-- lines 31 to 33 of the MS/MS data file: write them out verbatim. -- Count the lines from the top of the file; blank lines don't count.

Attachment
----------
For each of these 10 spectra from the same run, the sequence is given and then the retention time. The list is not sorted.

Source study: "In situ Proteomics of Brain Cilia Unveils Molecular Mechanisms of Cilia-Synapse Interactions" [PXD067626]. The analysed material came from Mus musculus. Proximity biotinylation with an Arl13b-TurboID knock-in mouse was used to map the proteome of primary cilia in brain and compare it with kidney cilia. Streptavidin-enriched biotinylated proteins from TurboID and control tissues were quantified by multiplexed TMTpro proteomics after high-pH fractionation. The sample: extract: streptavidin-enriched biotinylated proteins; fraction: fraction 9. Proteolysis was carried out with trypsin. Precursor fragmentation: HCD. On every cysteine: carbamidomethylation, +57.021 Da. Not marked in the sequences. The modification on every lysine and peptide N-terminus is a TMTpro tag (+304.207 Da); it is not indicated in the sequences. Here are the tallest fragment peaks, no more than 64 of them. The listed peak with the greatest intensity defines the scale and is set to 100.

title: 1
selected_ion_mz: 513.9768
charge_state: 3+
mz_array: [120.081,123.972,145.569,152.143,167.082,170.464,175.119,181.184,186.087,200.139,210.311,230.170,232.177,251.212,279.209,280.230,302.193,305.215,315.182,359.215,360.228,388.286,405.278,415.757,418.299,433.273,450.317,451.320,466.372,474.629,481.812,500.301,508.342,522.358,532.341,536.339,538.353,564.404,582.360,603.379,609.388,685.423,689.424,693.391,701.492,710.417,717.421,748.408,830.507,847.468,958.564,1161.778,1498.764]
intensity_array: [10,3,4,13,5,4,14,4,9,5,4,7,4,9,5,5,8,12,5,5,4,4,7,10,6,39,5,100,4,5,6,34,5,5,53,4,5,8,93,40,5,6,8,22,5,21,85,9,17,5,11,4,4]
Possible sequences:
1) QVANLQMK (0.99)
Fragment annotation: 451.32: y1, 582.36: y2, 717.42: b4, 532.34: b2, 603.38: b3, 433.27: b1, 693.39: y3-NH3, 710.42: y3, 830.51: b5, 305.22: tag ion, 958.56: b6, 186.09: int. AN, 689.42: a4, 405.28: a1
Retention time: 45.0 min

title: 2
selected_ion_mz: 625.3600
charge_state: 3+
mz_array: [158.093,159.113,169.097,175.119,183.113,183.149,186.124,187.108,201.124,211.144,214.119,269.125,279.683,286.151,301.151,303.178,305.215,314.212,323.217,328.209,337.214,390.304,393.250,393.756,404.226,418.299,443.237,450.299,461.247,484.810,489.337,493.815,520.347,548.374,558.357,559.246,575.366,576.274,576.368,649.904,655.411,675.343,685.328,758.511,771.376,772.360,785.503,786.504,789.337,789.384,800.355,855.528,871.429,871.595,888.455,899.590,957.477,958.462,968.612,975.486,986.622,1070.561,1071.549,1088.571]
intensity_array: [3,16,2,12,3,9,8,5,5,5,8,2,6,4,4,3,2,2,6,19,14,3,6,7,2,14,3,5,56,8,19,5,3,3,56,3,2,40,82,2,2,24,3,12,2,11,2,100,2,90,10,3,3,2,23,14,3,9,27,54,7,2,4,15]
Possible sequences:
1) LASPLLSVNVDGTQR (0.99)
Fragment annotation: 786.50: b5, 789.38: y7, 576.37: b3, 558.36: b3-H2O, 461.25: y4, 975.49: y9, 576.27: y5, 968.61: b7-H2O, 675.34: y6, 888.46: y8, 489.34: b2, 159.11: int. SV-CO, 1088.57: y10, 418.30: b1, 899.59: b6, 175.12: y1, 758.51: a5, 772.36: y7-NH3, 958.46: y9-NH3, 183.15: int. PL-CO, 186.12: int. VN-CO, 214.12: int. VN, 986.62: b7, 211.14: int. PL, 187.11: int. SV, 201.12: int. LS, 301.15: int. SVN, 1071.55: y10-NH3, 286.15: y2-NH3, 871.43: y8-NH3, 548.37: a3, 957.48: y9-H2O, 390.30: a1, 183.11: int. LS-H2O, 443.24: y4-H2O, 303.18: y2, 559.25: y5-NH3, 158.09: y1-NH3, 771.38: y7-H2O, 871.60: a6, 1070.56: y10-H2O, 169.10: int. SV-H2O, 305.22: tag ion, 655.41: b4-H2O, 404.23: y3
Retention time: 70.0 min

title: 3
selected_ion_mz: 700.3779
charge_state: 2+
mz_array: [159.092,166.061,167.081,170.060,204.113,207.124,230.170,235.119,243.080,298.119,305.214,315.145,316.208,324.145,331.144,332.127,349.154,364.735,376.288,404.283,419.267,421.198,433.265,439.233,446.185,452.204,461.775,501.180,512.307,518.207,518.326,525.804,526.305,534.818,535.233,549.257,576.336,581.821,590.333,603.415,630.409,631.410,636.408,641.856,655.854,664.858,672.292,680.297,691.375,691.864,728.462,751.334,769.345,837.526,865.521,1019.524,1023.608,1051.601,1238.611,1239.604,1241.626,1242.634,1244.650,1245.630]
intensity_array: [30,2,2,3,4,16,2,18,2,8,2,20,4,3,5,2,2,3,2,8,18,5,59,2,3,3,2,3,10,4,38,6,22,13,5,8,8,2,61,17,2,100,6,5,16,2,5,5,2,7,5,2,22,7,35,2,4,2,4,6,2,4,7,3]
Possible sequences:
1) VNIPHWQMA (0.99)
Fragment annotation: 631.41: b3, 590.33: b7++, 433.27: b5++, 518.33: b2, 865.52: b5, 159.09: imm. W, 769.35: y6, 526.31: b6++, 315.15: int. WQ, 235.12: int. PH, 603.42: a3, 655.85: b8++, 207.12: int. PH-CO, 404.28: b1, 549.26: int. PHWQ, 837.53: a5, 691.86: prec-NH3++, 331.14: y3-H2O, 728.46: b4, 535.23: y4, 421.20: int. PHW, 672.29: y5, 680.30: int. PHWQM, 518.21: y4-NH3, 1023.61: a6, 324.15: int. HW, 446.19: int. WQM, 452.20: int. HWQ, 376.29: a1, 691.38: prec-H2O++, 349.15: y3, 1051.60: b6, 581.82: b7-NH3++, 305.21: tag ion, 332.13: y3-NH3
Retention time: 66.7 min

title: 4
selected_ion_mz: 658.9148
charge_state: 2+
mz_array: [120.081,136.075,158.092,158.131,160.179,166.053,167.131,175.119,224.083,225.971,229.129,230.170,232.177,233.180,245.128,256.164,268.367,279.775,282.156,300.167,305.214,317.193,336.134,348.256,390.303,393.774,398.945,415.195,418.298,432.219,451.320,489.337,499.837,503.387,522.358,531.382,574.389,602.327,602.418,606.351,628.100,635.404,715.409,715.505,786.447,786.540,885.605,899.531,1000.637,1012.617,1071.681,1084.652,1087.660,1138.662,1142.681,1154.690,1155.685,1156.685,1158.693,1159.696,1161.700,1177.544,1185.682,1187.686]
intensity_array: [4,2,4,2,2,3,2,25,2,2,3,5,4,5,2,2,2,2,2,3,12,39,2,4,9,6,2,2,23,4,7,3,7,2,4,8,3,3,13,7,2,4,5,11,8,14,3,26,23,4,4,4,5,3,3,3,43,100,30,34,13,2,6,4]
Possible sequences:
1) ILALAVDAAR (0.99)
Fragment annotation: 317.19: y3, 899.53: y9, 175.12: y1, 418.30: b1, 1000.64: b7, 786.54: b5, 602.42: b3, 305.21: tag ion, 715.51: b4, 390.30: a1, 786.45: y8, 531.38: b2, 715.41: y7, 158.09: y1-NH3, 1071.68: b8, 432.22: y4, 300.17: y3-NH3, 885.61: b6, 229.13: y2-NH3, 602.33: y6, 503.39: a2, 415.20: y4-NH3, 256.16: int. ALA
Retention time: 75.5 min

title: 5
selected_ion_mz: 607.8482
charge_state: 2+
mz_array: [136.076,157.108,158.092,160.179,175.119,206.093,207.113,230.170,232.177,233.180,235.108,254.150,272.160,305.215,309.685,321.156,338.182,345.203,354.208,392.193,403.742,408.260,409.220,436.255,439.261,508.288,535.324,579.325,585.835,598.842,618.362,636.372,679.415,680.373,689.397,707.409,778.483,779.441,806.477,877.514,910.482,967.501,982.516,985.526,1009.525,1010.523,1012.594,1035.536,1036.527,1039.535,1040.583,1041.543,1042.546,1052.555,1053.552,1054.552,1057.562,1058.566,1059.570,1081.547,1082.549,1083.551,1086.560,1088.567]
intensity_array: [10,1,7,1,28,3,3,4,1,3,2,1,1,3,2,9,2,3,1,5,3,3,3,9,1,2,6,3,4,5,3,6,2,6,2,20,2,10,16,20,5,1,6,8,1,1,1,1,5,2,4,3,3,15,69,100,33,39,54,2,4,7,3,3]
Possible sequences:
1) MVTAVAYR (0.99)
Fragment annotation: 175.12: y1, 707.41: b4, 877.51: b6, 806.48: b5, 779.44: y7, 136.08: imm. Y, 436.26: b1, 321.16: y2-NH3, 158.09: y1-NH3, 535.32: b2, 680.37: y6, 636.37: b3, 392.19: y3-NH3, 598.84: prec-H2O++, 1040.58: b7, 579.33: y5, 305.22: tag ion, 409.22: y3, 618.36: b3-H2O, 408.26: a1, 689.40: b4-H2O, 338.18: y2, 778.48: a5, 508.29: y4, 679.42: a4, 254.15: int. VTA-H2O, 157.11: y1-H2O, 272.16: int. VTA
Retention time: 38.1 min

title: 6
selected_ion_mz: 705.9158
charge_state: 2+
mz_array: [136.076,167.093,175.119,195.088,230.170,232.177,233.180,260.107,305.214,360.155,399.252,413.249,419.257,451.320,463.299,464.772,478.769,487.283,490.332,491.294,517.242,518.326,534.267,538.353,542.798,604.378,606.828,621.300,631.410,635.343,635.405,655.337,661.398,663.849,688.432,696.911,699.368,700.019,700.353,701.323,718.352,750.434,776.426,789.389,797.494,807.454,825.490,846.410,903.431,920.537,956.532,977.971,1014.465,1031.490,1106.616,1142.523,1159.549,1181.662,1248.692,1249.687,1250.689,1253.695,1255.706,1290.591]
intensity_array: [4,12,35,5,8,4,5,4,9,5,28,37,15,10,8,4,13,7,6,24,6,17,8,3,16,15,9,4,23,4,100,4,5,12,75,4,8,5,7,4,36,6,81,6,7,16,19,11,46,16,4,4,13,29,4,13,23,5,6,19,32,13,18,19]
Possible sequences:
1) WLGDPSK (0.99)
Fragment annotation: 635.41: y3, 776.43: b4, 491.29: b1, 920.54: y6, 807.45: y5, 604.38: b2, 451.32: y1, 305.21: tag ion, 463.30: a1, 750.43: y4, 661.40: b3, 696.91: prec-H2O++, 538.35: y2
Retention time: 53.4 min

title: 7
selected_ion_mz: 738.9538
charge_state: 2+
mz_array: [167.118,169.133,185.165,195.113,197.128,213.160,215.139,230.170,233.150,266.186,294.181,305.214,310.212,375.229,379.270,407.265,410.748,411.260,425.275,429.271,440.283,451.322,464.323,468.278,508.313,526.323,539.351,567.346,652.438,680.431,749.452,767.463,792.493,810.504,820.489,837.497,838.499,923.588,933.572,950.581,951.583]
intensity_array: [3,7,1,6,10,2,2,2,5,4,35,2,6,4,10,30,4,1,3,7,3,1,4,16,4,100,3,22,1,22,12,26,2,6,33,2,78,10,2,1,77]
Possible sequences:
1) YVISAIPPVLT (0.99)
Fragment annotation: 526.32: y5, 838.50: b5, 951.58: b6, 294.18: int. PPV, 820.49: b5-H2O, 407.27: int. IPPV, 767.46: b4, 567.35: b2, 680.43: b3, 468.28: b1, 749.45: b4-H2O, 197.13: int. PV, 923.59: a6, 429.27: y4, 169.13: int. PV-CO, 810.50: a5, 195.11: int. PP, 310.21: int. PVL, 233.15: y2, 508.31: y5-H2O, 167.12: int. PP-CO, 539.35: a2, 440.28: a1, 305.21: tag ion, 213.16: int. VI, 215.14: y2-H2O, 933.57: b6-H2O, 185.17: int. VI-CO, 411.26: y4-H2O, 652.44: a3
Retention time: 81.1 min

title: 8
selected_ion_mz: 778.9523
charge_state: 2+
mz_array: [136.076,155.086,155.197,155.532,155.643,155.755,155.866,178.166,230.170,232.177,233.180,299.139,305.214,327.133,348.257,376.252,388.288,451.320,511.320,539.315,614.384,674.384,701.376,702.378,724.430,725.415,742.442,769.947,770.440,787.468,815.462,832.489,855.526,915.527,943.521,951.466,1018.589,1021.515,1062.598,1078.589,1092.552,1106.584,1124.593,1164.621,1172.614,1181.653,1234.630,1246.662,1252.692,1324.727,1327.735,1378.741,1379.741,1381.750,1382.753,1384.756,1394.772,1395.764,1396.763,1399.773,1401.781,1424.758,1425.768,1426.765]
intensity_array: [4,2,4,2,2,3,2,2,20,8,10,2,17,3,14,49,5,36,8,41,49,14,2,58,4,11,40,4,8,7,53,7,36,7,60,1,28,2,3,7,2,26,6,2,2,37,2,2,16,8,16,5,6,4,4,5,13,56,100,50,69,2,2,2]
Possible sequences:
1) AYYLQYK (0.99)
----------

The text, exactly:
selected_ion_mz: 658.9148
charge_state: 2+
mz_array: [120.081,136.075,158.092,158.131,160.179,166.053,167.131,175.119,224.083,225.971,229.129,230.170,232.177,233.180,245.128,256.164,268.367,279.775,282.156,300.167,305.214,317.193,336.134,348.256,390.303,393.774,398.945,415.195,418.298,432.219,451.320,489.337,499.837,503.387,522.358,531.382,574.389,602.327,602.418,606.351,628.100,635.404,715.409,715.505,786.447,786.540,885.605,899.531,1000.637,1012.617,1071.681,1084.652,1087.660,1138.662,1142.681,1154.690,1155.685,1156.685,1158.693,1159.696,1161.700,1177.544,1185.682,1187.686]